Wednesday, 4 May 2011

Action Adventure and Ethnicity


Following on from the idea of binary oppositions is another key issue/convention of these films: the hero is usually American and the villain is sometimes ‘foreign’.This has led to films being accused of American imperialistic values.
For example:
Die Hard (1988) – American hero; German villain (played by an Englishman)
Raiders of the Lost Ark (1981) – American hero; Nazi villains
The Mummy (1999) – American hero; Egyptian villain

This can be reinforced in the casting too. All American Tom Cruise’s villain in Mission Impossible II (2000) is played by Scottish actor Dougray Scott; Die Hard with a Vengeance’s (1995) German villain is played by Englishman Jeremy Irons.We can also see this in regards to the supporting cast and the setting of some films, as it is American know-how that wins the day over ‘less civilised’ foreigners. Look at The Mummy (1999), for example, or Indiana Jones and the Temple of Doom (1984), where Indy defeats a group of Indians practising a sadistic, murderous cult.Furthermore, this representation of ethnic groups as inferior to white Americans is noticeable in the use of sidekicks in some films – the Chinese boy, Short Round, in The Temple of Doom; the traitorous Beni in The Mummy; Sallah in Raiders of the Lost Ark; Bey in The Mummy.

More than that, the white American hero in an American-set film sometimes has an ethnic sidekick (the comic Black limo driver in Die Hard); the cowardly, incompetent Black sidekick in Superman III; Samuel L. Jackson in Die Hard with a Vengeance; Lieutenant Colonel James Rhodes (Terrence Howard and, later, Don Cheadle) in Iron Man and Iron Man II- suggesting the dominance of the white male American hero and the cultural dominance of the Hollywood film industry.

There are, of course, exceptions, notably the James Bond series about the British secret agent.However, things have been changing. Although there were several films featuring Black American protagonuists in the late 1960s and early 1970s, only a few were successful big stars, but increasingly, we have seen Black actors take the lead in films aimed at a general audience – Will Smith in I am Legend (2007) or Hancock (2008), for example, or Denzil Washington in Man on Fire (2004) and Wesley Snipes in the Blade Trilogy (1998-2004).Perhaps another factor breaking down the dominance of the American star has been the influence of Martial Arts films, initially back in the early 1970s with the films of Bruce Lee, but more recently with the films of Jackie Chan, who made his own breakthrough in American cinema with movies like Shanghai Noon (2000), though his sidekick, Owen Wilson, undoubtedly acted as a point of interest to the American audiences. Another non-American influence has been the work of the Hong Kong director, John Woo. You can see the stylish fight choreography of his China-based films like The Killer (1989) in a number of American films, like the Bourne series, but he has also made action films in Hollywood, like Hard Target (1993), starring the Belgian Jean-Claude Van Damme, and Mission Impossible (2000).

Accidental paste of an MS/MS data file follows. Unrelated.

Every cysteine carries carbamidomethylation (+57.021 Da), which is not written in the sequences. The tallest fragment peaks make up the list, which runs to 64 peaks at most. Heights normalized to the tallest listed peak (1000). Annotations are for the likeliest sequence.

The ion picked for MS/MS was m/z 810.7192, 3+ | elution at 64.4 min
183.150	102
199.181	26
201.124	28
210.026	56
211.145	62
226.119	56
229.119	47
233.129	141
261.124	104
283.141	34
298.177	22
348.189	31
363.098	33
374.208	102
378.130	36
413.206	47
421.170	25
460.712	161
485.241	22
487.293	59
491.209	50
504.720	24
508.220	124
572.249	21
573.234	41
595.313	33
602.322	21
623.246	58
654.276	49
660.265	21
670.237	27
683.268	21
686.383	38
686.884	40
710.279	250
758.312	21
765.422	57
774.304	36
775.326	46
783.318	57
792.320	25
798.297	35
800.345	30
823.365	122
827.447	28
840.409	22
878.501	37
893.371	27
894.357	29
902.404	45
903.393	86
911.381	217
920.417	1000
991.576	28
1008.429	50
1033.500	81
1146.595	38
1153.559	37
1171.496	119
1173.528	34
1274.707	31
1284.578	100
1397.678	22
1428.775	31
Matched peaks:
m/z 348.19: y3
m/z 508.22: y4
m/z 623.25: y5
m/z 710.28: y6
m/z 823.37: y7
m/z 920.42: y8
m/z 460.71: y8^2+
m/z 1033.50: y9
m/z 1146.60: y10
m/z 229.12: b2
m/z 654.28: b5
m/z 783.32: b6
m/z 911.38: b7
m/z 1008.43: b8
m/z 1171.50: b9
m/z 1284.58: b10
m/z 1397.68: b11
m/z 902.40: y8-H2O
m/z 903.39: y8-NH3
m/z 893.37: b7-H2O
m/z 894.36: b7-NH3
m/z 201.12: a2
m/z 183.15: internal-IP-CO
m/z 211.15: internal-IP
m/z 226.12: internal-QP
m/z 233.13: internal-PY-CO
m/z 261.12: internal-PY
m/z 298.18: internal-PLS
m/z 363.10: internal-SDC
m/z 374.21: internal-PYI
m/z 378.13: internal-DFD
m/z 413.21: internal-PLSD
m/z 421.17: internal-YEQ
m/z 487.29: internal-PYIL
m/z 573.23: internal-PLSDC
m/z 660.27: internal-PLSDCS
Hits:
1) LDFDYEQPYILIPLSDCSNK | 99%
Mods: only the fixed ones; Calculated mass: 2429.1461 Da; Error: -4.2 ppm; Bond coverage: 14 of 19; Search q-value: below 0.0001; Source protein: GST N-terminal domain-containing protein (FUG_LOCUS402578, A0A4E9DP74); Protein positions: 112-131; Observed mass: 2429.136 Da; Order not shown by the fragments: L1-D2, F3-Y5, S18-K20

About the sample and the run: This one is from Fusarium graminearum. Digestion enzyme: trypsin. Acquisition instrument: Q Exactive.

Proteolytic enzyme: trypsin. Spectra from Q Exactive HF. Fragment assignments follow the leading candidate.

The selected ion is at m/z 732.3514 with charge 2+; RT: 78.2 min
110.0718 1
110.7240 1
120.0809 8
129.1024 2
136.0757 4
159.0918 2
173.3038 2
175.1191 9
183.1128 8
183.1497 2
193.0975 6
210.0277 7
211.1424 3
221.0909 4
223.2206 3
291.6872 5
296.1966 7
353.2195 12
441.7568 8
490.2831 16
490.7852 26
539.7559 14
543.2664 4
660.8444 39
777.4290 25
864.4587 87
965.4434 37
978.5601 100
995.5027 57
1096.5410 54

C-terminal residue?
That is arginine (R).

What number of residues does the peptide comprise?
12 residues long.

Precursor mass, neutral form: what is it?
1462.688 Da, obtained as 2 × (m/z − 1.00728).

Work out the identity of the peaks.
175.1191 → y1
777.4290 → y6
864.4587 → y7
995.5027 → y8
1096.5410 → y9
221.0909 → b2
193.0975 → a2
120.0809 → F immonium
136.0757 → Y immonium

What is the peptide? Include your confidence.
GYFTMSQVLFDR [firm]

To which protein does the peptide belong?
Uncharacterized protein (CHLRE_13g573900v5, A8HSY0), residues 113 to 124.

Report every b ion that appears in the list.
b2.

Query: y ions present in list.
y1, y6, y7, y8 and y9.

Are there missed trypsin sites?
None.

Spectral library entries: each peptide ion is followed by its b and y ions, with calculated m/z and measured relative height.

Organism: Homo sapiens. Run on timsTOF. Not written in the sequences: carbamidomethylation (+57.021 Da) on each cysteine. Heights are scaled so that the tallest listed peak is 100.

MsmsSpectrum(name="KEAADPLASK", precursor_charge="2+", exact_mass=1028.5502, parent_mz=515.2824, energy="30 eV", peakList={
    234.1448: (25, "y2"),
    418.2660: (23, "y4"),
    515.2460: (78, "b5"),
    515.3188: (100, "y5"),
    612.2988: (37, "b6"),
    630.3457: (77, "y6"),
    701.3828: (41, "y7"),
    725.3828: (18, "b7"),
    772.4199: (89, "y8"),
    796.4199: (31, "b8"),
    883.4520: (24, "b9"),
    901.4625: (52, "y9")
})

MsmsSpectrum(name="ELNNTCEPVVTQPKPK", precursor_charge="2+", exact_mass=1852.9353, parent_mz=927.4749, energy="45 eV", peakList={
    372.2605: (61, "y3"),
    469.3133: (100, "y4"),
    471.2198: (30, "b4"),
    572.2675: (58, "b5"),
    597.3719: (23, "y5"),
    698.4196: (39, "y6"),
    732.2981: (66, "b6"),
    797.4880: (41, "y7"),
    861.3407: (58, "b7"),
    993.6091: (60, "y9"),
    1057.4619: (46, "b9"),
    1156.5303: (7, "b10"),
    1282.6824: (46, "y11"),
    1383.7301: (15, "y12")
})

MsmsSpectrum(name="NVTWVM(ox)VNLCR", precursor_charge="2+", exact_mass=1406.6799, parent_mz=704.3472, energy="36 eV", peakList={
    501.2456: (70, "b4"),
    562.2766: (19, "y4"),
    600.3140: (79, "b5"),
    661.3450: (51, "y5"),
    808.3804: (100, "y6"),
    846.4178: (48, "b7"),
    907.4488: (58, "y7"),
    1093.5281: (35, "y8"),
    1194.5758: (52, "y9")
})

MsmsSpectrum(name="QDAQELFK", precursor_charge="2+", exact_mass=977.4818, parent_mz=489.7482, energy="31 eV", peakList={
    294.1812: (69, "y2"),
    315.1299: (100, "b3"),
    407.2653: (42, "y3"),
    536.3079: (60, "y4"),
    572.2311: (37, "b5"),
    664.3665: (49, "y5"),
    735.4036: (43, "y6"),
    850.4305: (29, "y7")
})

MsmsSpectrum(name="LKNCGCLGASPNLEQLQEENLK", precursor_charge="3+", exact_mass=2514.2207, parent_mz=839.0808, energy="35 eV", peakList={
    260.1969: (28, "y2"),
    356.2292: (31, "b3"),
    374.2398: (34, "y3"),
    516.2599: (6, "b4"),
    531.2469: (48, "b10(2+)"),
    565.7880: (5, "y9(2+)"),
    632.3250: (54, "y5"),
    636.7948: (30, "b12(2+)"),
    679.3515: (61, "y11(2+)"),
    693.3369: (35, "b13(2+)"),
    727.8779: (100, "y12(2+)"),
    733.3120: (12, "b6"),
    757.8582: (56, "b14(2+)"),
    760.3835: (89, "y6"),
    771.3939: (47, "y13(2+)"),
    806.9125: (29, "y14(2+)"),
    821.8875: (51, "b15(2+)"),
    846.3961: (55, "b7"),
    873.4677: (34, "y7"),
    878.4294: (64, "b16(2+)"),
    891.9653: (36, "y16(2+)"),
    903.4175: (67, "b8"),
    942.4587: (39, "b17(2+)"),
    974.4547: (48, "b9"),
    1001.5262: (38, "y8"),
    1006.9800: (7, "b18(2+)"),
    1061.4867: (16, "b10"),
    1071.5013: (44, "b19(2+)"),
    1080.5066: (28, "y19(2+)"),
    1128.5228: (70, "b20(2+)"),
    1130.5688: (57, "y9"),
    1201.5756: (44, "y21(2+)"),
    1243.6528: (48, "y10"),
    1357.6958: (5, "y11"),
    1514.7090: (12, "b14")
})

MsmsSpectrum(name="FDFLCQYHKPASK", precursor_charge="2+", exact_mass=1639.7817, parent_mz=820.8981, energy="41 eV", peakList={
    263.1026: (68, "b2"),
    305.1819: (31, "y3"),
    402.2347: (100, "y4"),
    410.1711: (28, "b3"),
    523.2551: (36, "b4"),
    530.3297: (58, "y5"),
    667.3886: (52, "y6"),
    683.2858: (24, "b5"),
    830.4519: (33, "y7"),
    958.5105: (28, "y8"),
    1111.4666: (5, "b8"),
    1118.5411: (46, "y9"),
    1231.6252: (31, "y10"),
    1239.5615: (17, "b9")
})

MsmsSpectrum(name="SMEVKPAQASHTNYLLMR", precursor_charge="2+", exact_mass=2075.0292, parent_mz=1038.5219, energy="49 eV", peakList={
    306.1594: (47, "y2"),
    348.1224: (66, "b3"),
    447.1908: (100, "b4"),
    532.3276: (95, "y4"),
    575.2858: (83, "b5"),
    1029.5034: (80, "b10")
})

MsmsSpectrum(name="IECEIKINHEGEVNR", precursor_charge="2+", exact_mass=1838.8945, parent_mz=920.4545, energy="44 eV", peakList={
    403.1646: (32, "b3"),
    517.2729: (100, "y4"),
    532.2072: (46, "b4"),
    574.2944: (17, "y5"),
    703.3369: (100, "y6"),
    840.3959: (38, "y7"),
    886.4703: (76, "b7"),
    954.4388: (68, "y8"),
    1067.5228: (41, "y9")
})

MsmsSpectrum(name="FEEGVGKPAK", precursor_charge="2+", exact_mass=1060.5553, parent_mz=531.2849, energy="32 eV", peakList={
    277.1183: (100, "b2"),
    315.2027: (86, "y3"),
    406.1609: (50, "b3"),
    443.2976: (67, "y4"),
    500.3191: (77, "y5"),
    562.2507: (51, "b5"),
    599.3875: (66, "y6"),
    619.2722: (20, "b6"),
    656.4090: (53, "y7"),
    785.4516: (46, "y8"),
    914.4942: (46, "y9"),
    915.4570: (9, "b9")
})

Stylish martial arts fighting is now just another component of the action film – you can see it – complete with slow motion and speeded up sections - in the superhero film, Daredevil (2003), for example.Now, we have action adventure films made in other countries. One notable example is Brotherhood of the Wolf (2001) set in 18th century France, where a rich nobleman exploits peasants and gypsies to maintain control of the land by using a trained lion, masked as a strange, savage beast to terrorise the land. He’s eventually defeated by the adventurer Fronsac, a typical blonde, good-looking hero, and his Mohawk Indian (played by a Hawaiian American) sidekick who happens to be a master of martial arts! Perhaps typically, the ethnic sidekick dies and it’s only after that the hero shows his own fighting ability and he eventually defeats the bad guy and gets the girl.

Although the film is meant to be saying something about the corruption of the nobility in pre-Revolutionary France, it’s interesting that the hero is an adventurer who has just returned from North America and his companion is American (albeit a Mohawk Indian).

On the surface, this is a historical drama, but is essentially about the two men on a quest or mission to tackle the problem of the beast and it has many typical action adventure features, like anachronistic martial arts fight sequences; it also contains elements of mystery, horror, romance, and fantasy.

This $29 million-budgeted film was an international box office success, grossing over $70 million in worldwide theatrical release. In the United States of America, the film also enjoyed commercial success; Universal Pictures paid $2 million to acquire the film's United States distribution rights and this film went on grossing $11,260,096 in limited theatrical release in the United States, making it the second-highest-grossing French-language film in the United States in the last two decades (this film also did brisk video and DVD sales in the United States). It was shown in major cinemas in Britain, something that rarely happens to non-English language films.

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